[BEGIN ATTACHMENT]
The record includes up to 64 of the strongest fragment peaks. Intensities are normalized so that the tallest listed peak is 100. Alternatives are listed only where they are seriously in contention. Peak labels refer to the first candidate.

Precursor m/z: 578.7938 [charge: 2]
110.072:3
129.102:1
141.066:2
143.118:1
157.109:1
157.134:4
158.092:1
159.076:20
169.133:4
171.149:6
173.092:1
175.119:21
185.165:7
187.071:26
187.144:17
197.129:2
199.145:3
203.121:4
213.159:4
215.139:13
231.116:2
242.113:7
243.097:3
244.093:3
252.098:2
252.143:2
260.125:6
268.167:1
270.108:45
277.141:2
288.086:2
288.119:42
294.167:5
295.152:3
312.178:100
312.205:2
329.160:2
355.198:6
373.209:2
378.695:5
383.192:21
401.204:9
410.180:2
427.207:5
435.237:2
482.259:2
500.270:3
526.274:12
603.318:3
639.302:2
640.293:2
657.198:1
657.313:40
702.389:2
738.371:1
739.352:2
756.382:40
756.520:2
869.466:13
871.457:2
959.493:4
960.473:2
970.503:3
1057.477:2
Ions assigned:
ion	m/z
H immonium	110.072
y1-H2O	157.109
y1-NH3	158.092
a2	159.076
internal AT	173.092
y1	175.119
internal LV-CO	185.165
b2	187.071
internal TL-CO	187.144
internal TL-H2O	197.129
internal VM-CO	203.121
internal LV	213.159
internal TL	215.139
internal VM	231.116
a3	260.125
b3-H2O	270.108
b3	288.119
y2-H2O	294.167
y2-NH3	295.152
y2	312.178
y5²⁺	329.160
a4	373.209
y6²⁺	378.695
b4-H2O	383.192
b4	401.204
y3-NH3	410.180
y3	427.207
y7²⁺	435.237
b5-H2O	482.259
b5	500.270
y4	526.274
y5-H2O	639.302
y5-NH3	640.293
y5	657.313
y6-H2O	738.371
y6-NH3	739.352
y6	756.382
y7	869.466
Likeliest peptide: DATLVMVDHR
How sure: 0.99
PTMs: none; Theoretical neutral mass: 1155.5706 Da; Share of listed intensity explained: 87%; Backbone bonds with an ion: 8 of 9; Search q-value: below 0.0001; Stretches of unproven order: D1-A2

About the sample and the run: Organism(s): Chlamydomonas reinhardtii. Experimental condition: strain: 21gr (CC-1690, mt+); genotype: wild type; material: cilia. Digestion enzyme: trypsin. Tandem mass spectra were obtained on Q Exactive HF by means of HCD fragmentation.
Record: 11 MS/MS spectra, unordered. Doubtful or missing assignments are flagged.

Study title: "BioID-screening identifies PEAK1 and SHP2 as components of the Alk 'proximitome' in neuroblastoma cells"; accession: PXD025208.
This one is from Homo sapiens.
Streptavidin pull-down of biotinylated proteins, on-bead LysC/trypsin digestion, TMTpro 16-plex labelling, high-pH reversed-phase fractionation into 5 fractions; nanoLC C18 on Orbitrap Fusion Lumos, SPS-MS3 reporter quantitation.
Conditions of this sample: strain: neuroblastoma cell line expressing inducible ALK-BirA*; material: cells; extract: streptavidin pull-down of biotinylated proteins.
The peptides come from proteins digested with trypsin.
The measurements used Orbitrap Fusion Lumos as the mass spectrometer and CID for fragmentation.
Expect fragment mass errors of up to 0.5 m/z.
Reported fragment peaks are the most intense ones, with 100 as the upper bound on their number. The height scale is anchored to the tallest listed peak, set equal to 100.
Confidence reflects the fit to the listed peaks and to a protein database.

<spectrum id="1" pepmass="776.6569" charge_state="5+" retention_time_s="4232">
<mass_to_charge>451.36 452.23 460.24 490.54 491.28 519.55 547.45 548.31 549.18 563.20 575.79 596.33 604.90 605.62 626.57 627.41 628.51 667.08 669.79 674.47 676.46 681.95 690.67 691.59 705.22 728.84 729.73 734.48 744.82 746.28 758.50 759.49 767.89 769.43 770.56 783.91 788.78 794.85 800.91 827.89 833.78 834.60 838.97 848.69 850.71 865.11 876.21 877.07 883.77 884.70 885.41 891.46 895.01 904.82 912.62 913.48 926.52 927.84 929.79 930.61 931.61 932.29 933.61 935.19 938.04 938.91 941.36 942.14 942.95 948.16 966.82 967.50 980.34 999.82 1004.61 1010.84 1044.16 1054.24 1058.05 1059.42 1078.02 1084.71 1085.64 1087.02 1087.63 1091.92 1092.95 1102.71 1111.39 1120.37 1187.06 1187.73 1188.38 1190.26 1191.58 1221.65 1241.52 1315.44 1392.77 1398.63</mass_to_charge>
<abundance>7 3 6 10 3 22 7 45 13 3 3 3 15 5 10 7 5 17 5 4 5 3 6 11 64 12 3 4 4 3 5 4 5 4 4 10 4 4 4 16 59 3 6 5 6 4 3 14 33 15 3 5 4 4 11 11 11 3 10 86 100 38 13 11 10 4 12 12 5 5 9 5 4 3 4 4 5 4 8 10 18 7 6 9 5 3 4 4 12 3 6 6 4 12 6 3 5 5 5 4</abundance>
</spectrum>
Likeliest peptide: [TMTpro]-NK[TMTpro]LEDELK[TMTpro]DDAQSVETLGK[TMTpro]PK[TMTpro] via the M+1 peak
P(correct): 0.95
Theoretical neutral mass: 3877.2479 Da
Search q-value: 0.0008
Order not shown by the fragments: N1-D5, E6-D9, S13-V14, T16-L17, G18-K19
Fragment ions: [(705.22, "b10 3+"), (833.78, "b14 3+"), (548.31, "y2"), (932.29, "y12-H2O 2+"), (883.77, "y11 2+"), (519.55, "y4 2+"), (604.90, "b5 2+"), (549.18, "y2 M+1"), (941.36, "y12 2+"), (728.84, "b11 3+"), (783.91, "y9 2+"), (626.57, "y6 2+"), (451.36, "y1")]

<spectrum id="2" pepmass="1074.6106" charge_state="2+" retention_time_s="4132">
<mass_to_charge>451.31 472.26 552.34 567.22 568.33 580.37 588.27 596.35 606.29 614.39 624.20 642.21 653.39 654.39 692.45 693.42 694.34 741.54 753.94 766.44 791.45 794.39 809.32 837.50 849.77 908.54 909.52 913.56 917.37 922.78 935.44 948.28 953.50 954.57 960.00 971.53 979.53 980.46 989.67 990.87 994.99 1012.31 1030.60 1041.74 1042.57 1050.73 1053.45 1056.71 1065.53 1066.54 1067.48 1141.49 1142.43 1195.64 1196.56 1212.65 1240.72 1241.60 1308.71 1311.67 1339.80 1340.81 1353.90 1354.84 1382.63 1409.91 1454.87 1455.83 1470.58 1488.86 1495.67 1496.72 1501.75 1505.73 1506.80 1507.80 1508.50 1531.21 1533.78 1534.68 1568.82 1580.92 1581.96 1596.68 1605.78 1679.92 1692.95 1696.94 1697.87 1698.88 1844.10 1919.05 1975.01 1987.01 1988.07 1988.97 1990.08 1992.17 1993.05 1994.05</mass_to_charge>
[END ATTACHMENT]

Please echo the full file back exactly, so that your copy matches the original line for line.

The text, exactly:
The record includes up to 64 of the strongest fragment peaks. Intensities are normalized so that the tallest listed peak is 100. Alternatives are listed only where they are seriously in contention. Peak labels refer to the first candidate.

Precursor m/z: 578.7938 [charge: 2]
110.072:3
129.102:1
141.066:2
143.118:1
157.109:1
157.134:4
158.092:1
159.076:20
169.133:4
171.149:6
173.092:1
175.119:21
185.165:7
187.071:26
187.144:17
197.129:2
199.145:3
203.121:4
213.159:4
215.139:13
231.116:2
242.113:7
243.097:3
244.093:3
252.098:2
252.143:2
260.125:6
268.167:1
270.108:45
277.141:2
288.086:2
288.119:42
294.167:5
295.152:3
312.178:100
312.205:2
329.160:2
355.198:6
373.209:2
378.695:5
383.192:21
401.204:9
410.180:2
427.207:5
435.237:2
482.259:2
500.270:3
526.274:12
603.318:3
639.302:2
640.293:2
657.198:1
657.313:40
702.389:2
738.371:1
739.352:2
756.382:40
756.520:2
869.466:13
871.457:2
959.493:4
960.473:2
970.503:3
1057.477:2
Ions assigned:
ion	m/z
H immonium	110.072
y1-H2O	157.109
y1-NH3	158.092
a2	159.076
internal AT	173.092
y1	175.119
internal LV-CO	185.165
b2	187.071
internal TL-CO	187.144
internal TL-H2O	197.129
internal VM-CO	203.121
internal LV	213.159
internal TL	215.139
internal VM	231.116
a3	260.125
b3-H2O	270.108
b3	288.119
y2-H2O	294.167
y2-NH3	295.152
y2	312.178
y5²⁺	329.160
a4	373.209
y6²⁺	378.695
b4-H2O	383.192
b4	401.204
y3-NH3	410.180
y3	427.207
y7²⁺	435.237
b5-H2O	482.259
b5	500.270
y4	526.274
y5-H2O	639.302
y5-NH3	640.293
y5	657.313
y6-H2O	738.371
y6-NH3	739.352
y6	756.382
y7	869.466
Likeliest peptide: DATLVMVDHR
How sure: 0.99
PTMs: none; Theoretical neutral mass: 1155.5706 Da; Share of listed intensity explained: 87%; Backbone bonds with an ion: 8 of 9; Search q-value: below 0.0001; Stretches of unproven order: D1-A2

About the sample and the run: Organism(s): Chlamydomonas reinhardtii. Experimental condition: strain: 21gr (CC-1690, mt+); genotype: wild type; material: cilia. Digestion enzyme: trypsin. Tandem mass spectra were obtained on Q Exactive HF by means of HCD fragmentation.
Record: 11 MS/MS spectra, unordered. Doubtful or missing assignments are flagged.

Study title: "BioID-screening identifies PEAK1 and SHP2 as components of the Alk 'proximitome' in neuroblastoma cells"; accession: PXD025208.
This one is from Homo sapiens.
Streptavidin pull-down of biotinylated proteins, on-bead LysC/trypsin digestion, TMTpro 16-plex labelling, high-pH reversed-phase fractionation into 5 fractions; nanoLC C18 on Orbitrap Fusion Lumos, SPS-MS3 reporter quantitation.
Conditions of this sample: strain: neuroblastoma cell line expressing inducible ALK-BirA*; material: cells; extract: streptavidin pull-down of biotinylated proteins.
The peptides come from proteins digested with trypsin.
The measurements used Orbitrap Fusion Lumos as the mass spectrometer and CID for fragmentation.
Expect fragment mass errors of up to 0.5 m/z.
Reported fragment peaks are the most intense ones, with 100 as the upper bound on their number. The height scale is anchored to the tallest listed peak, set equal to 100.
Confidence reflects the fit to the listed peaks and to a protein database.

<spectrum id="1" pepmass="776.6569" charge_state="5+" retention_time_s="4232">
<mass_to_charge>451.36 452.23 460.24 490.54 491.28 519.55 547.45 548.31 549.18 563.20 575.79 596.33 604.90 605.62 626.57 627.41 628.51 667.08 669.79 674.47 676.46 681.95 690.67 691.59 705.22 728.84 729.73 734.48 744.82 746.28 758.50 759.49 767.89 769.43 770.56 783.91 788.78 794.85 800.91 827.89 833.78 834.60 838.97 848.69 850.71 865.11 876.21 877.07 883.77 884.70 885.41 891.46 895.01 904.82 912.62 913.48 926.52 927.84 929.79 930.61 931.61 932.29 933.61 935.19 938.04 938.91 941.36 942.14 942.95 948.16 966.82 967.50 980.34 999.82 1004.61 1010.84 1044.16 1054.24 1058.05 1059.42 1078.02 1084.71 1085.64 1087.02 1087.63 1091.92 1092.95 1102.71 1111.39 1120.37 1187.06 1187.73 1188.38 1190.26 1191.58 1221.65 1241.52 1315.44 1392.77 1398.63</mass_to_charge>
<abundance>7 3 6 10 3 22 7 45 13 3 3 3 15 5 10 7 5 17 5 4 5 3 6 11 64 12 3 4 4 3 5 4 5 4 4 10 4 4 4 16 59 3 6 5 6 4 3 14 33 15 3 5 4 4 11 11 11 3 10 86 100 38 13 11 10 4 12 12 5 5 9 5 4 3 4 4 5 4 8 10 18 7 6 9 5 3 4 4 12 3 6 6 4 12 6 3 5 5 5 4</abundance>
</spectrum>
Likeliest peptide: [TMTpro]-NK[TMTpro]LEDELK[TMTpro]DDAQSVETLGK[TMTpro]PK[TMTpro] via the M+1 peak
P(correct): 0.95
Theoretical neutral mass: 3877.2479 Da
Search q-value: 0.0008
Order not shown by the fragments: N1-D5, E6-D9, S13-V14, T16-L17, G18-K19
Fragment ions: [(705.22, "b10 3+"), (833.78, "b14 3+"), (548.31, "y2"), (932.29, "y12-H2O 2+"), (883.77, "y11 2+"), (519.55, "y4 2+"), (604.90, "b5 2+"), (549.18, "y2 M+1"), (941.36, "y12 2+"), (728.84, "b11 3+"), (783.91, "y9 2+"), (626.57, "y6 2+"), (451.36, "y1")]

<spectrum id="2" pepmass="1074.6106" charge_state="2+" retention_time_s="4132">
<mass_to_charge>451.31 472.26 552.34 567.22 568.33 580.37 588.27 596.35 606.29 614.39 624.20 642.21 653.39 654.39 692.45 693.42 694.34 741.54 753.94 766.44 791.45 794.39 809.32 837.50 849.77 908.54 909.52 913.56 917.37 922.78 935.44 948.28 953.50 954.57 960.00 971.53 979.53 980.46 989.67 990.87 994.99 1012.31 1030.60 1041.74 1042.57 1050.73 1053.45 1056.71 1065.53 1066.54 1067.48 1141.49 1142.43 1195.64 1196.56 1212.65 1240.72 1241.60 1308.71 1311.67 1339.80 1340.81 1353.90 1354.84 1382.63 1409.91 1454.87 1455.83 1470.58 1488.86 1495.67 1496.72 1501.75 1505.73 1506.80 1507.80 1508.50 1531.21 1533.78 1534.68 1568.82 1580.92 1581.96 1596.68 1605.78 1679.92 1692.95 1696.94 1697.87 1698.88 1844.10 1919.05 1975.01 1987.01 1988.07 1988.97 1990.08 1992.17 1993.05 1994.05</mass_to_charge>